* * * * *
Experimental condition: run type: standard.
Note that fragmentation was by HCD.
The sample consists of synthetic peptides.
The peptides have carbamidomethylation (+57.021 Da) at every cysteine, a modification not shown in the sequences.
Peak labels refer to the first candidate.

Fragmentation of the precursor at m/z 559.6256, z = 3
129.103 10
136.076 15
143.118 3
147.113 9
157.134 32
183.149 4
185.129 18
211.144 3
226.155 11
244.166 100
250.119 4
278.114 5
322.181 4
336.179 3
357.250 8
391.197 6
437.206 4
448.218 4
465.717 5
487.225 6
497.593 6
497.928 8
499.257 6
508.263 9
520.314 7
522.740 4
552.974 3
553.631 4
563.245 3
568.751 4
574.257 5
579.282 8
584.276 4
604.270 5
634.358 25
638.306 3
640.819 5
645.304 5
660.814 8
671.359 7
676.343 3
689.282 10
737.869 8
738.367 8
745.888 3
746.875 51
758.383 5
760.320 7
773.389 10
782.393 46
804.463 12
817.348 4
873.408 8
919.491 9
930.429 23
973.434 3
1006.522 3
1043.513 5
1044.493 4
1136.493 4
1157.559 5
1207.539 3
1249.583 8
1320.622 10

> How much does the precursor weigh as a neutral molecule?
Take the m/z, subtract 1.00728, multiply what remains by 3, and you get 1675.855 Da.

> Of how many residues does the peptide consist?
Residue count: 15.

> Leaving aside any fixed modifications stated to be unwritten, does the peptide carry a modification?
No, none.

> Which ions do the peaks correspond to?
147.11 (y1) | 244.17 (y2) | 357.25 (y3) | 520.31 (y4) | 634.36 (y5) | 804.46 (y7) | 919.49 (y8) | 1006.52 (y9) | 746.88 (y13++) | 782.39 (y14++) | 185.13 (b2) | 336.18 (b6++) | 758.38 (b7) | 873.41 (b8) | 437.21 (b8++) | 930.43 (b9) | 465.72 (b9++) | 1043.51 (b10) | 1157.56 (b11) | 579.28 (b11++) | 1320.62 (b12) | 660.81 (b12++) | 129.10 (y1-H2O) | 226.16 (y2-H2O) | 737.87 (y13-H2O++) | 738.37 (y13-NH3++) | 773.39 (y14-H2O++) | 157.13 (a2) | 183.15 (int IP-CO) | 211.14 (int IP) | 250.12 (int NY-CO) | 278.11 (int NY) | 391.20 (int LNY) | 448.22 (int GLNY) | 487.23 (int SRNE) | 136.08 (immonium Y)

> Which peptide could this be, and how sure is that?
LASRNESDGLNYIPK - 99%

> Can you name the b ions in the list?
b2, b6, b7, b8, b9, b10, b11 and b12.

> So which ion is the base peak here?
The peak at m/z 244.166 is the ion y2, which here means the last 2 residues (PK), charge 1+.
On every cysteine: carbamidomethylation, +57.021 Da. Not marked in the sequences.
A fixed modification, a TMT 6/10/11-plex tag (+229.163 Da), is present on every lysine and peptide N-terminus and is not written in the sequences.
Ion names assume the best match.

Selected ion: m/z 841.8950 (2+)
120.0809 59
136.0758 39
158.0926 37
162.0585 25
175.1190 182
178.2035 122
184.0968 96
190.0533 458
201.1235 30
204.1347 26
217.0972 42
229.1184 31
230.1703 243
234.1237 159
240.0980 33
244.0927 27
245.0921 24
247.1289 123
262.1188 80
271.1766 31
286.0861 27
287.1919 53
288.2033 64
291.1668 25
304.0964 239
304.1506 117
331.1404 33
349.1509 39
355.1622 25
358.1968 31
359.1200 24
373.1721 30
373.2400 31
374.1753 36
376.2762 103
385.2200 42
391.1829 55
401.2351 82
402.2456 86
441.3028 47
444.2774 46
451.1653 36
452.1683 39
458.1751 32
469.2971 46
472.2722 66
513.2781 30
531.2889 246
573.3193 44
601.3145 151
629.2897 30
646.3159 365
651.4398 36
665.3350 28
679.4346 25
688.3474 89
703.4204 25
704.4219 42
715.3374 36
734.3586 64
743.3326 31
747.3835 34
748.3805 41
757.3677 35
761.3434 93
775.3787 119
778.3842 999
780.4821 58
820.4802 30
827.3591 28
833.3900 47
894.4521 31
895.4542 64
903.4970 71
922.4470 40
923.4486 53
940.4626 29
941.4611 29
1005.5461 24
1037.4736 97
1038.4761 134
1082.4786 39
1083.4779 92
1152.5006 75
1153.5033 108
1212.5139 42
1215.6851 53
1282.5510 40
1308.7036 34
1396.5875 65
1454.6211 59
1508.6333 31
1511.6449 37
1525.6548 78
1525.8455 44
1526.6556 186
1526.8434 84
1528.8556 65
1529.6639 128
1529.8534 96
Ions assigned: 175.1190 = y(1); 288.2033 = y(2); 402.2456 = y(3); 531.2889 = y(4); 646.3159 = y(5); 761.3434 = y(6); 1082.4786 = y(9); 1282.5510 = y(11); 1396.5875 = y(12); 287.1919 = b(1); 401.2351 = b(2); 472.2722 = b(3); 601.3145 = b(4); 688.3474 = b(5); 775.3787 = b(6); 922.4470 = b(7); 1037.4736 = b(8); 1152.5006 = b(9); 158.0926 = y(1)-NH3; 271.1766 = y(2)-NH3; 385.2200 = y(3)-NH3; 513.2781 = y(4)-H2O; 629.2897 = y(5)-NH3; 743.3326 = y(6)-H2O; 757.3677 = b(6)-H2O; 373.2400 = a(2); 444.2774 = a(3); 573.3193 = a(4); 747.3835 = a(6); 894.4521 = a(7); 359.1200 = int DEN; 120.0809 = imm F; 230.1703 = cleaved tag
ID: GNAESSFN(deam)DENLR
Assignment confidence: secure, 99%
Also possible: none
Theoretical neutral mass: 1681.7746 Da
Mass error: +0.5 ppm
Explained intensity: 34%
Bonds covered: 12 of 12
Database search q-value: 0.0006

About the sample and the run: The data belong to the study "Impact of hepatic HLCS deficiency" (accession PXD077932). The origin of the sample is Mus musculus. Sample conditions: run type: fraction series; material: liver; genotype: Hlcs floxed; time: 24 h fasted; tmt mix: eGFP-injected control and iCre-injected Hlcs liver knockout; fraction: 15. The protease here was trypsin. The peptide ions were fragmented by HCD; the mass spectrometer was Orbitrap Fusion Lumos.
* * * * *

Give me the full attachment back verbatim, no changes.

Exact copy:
Experimental condition: run type: standard.
Note that fragmentation was by HCD.
The sample consists of synthetic peptides.
The peptides have carbamidomethylation (+57.021 Da) at every cysteine, a modification not shown in the sequences.
Peak labels refer to the first candidate.

Fragmentation of the precursor at m/z 559.6256, z = 3
129.103 10
136.076 15
143.118 3
147.113 9
157.134 32
183.149 4
185.129 18
211.144 3
226.155 11
244.166 100
250.119 4
278.114 5
322.181 4
336.179 3
357.250 8
391.197 6
437.206 4
448.218 4
465.717 5
487.225 6
497.593 6
497.928 8
499.257 6
508.263 9
520.314 7
522.740 4
552.974 3
553.631 4
563.245 3
568.751 4
574.257 5
579.282 8
584.276 4
604.270 5
634.358 25
638.306 3
640.819 5
645.304 5
660.814 8
671.359 7
676.343 3
689.282 10
737.869 8
738.367 8
745.888 3
746.875 51
758.383 5
760.320 7
773.389 10
782.393 46
804.463 12
817.348 4
873.408 8
919.491 9
930.429 23
973.434 3
1006.522 3
1043.513 5
1044.493 4
1136.493 4
1157.559 5
1207.539 3
1249.583 8
1320.622 10

> How much does the precursor weigh as a neutral molecule?
Take the m/z, subtract 1.00728, multiply what remains by 3, and you get 1675.855 Da.

> Of how many residues does the peptide consist?
Residue count: 15.

> Leaving aside any fixed modifications stated to be unwritten, does the peptide carry a modification?
No, none.

> Which ions do the peaks correspond to?
147.11 (y1) | 244.17 (y2) | 357.25 (y3) | 520.31 (y4) | 634.36 (y5) | 804.46 (y7) | 919.49 (y8) | 1006.52 (y9) | 746.88 (y13++) | 782.39 (y14++) | 185.13 (b2) | 336.18 (b6++) | 758.38 (b7) | 873.41 (b8) | 437.21 (b8++) | 930.43 (b9) | 465.72 (b9++) | 1043.51 (b10) | 1157.56 (b11) | 579.28 (b11++) | 1320.62 (b12) | 660.81 (b12++) | 129.10 (y1-H2O) | 226.16 (y2-H2O) | 737.87 (y13-H2O++) | 738.37 (y13-NH3++) | 773.39 (y14-H2O++) | 157.13 (a2) | 183.15 (int IP-CO) | 211.14 (int IP) | 250.12 (int NY-CO) | 278.11 (int NY) | 391.20 (int LNY) | 448.22 (int GLNY) | 487.23 (int SRNE) | 136.08 (immonium Y)

> Which peptide could this be, and how sure is that?
LASRNESDGLNYIPK - 99%

> Can you name the b ions in the list?
b2, b6, b7, b8, b9, b10, b11 and b12.

> So which ion is the base peak here?
The peak at m/z 244.166 is the ion y2, which here means the last 2 residues (PK), charge 1+.
On every cysteine: carbamidomethylation, +57.021 Da. Not marked in the sequences.
A fixed modification, a TMT 6/10/11-plex tag (+229.163 Da), is present on every lysine and peptide N-terminus and is not written in the sequences.
Ion names assume the best match.

Selected ion: m/z 841.8950 (2+)
120.0809 59
136.0758 39
158.0926 37
162.0585 25
175.1190 182
178.2035 122
184.0968 96
190.0533 458
201.1235 30
204.1347 26
217.0972 42
229.1184 31
230.1703 243
234.1237 159
240.0980 33
244.0927 27
245.0921 24
247.1289 123
262.1188 80
271.1766 31
286.0861 27
287.1919 53
288.2033 64
291.1668 25
304.0964 239
304.1506 117
331.1404 33
349.1509 39
355.1622 25
358.1968 31
359.1200 24
373.1721 30
373.2400 31
374.1753 36
376.2762 103
385.2200 42
391.1829 55
401.2351 82
402.2456 86
441.3028 47
444.2774 46
451.1653 36
452.1683 39
458.1751 32
469.2971 46
472.2722 66
513.2781 30
531.2889 246
573.3193 44
601.3145 151
629.2897 30
646.3159 365
651.4398 36
665.3350 28
679.4346 25
688.3474 89
703.4204 25
704.4219 42
715.3374 36
734.3586 64
743.3326 31
747.3835 34
748.3805 41
757.3677 35
761.3434 93
775.3787 119
778.3842 999
780.4821 58
820.4802 30
827.3591 28
833.3900 47
894.4521 31
895.4542 64
903.4970 71
922.4470 40
923.4486 53
940.4626 29
941.4611 29
1005.5461 24
1037.4736 97
1038.4761 134
1082.4786 39
1083.4779 92
1152.5006 75
1153.5033 108
1212.5139 42
1215.6851 53
1282.5510 40
1308.7036 34
1396.5875 65
1454.6211 59
1508.6333 31
1511.6449 37
1525.6548 78
1525.8455 44
1526.6556 186
1526.8434 84
1528.8556 65
1529.6639 128
1529.8534 96
Ions assigned: 175.1190 = y(1); 288.2033 = y(2); 402.2456 = y(3); 531.2889 = y(4); 646.3159 = y(5); 761.3434 = y(6); 1082.4786 = y(9); 1282.5510 = y(11); 1396.5875 = y(12); 287.1919 = b(1); 401.2351 = b(2); 472.2722 = b(3); 601.3145 = b(4); 688.3474 = b(5); 775.3787 = b(6); 922.4470 = b(7); 1037.4736 = b(8); 1152.5006 = b(9); 158.0926 = y(1)-NH3; 271.1766 = y(2)-NH3; 385.2200 = y(3)-NH3; 513.2781 = y(4)-H2O; 629.2897 = y(5)-NH3; 743.3326 = y(6)-H2O; 757.3677 = b(6)-H2O; 373.2400 = a(2); 444.2774 = a(3); 573.3193 = a(4); 747.3835 = a(6); 894.4521 = a(7); 359.1200 = int DEN; 120.0809 = imm F; 230.1703 = cleaved tag
ID: GNAESSFN(deam)DENLR
Assignment confidence: secure, 99%
Also possible: none
Theoretical neutral mass: 1681.7746 Da
Mass error: +0.5 ppm
Explained intensity: 34%
Bonds covered: 12 of 12
Database search q-value: 0.0006

About the sample and the run: The data belong to the study "Impact of hepatic HLCS deficiency" (accession PXD077932). The origin of the sample is Mus musculus. Sample conditions: run type: fraction series; material: liver; genotype: Hlcs floxed; time: 24 h fasted; tmt mix: eGFP-injected control and iCre-injected Hlcs liver knockout; fraction: 15. The protease here was trypsin. The peptide ions were fragmented by HCD; the mass spectrometer was Orbitrap Fusion Lumos.